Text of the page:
SAP Watch

Apr 28 2010   1:40AM GMT

Security gets clearer in the cloud when it comes to mobile

CourtneyBjorlin Courtney Bjorlin Profile: CourtneyBjorlin

When it comes to deploying cloud-based applications, security is often cited as one of the chief concerns.

But there may be one area in which deploying SaaS applications actually brings peace of mind when it comes to security – deploying applications on mobile devices.

Allowing employees to use mobile devices for work presents the very likely scenario that they will lose them, and the subsequent data breaches that could occur.

But with SaaS, data isn’t stored on the device.

It’s one of the major reasons Optimal Solutions chose, and likes, Mowego time and expense management applications from Vivido. Optimal runs SAP FI, but wanted a mobile application that would help employees better track time and expenses. Vivido specializes in mobile applications for SAP shops.

“Handhelds can be left behind in taxi cabs and airplanes. Our nightmare scenario is that customers’ data somehow ends up on a device that is lost or stolen,” said Sam Sliman, president of Optimal, an SAP service provider. “There’s a balance there – having functionality on a device, and having a secure device. We felt like Vivido handled those issues very elegantly.”

Not storing data directly on the device is becoming increasingly important as end-users seek to have more mobile CRM-related functionality, and, consequently, more customer data, on their smartphones. End-users want SAP mobile applications that handle work beyond field services-related processes, seeking software that will help improve customer responsiveness and increase competitiveness.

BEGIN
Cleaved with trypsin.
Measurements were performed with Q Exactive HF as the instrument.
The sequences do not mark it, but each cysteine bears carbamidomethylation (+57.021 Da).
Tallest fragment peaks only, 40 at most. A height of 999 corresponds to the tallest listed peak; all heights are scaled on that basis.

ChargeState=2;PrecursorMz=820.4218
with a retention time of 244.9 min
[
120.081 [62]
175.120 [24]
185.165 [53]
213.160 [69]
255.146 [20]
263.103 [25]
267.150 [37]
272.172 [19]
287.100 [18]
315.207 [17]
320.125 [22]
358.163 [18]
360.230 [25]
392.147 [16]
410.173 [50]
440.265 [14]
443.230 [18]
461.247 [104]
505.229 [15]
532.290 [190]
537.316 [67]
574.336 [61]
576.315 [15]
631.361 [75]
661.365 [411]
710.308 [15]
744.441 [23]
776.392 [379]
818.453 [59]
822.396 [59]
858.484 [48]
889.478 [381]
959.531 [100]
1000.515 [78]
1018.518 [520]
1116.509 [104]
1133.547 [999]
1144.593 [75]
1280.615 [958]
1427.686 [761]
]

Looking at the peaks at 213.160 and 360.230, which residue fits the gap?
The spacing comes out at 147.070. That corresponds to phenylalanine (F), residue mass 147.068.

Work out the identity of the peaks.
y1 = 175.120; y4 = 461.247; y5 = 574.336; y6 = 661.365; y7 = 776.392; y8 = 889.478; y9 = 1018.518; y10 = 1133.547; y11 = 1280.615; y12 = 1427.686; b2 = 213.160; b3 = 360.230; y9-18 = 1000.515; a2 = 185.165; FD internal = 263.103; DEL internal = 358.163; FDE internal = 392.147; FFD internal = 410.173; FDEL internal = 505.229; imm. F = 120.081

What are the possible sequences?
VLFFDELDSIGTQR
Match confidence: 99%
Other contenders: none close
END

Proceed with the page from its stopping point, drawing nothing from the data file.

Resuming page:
And aside from the reputation and legal risk a customer data breaches exposes organizations to, almost every state now has data privacy laws in which the compliance burden is significant.

Take Massachusetts for example – which recently enacted the toughest data security law in the country. For a company headquartered in Massachusetts, the regulations apply to wherever its data is physically located – whether it’s sitting on a PC in Boston or outsourced to a data center in Palo Alto. The principle information holder is still subject to regulatory jurisdiction, according to MacDonnell Ulsch, CEO of ZeroPoint Risk Research LLC.

And guess what? Those new data privacy laws in Massachusetts are the first in the country to actually go so far as to suggest ways for people to achieve compliance – pushing people to deploy their mobile applications in the cloud model, according to 451 Group analyst Chris Hazelton.

If Massachusetts’ law becomes the gold standard for the rest of the country – SaaS could be poised to aid in the compliance challenges companies are bound to face.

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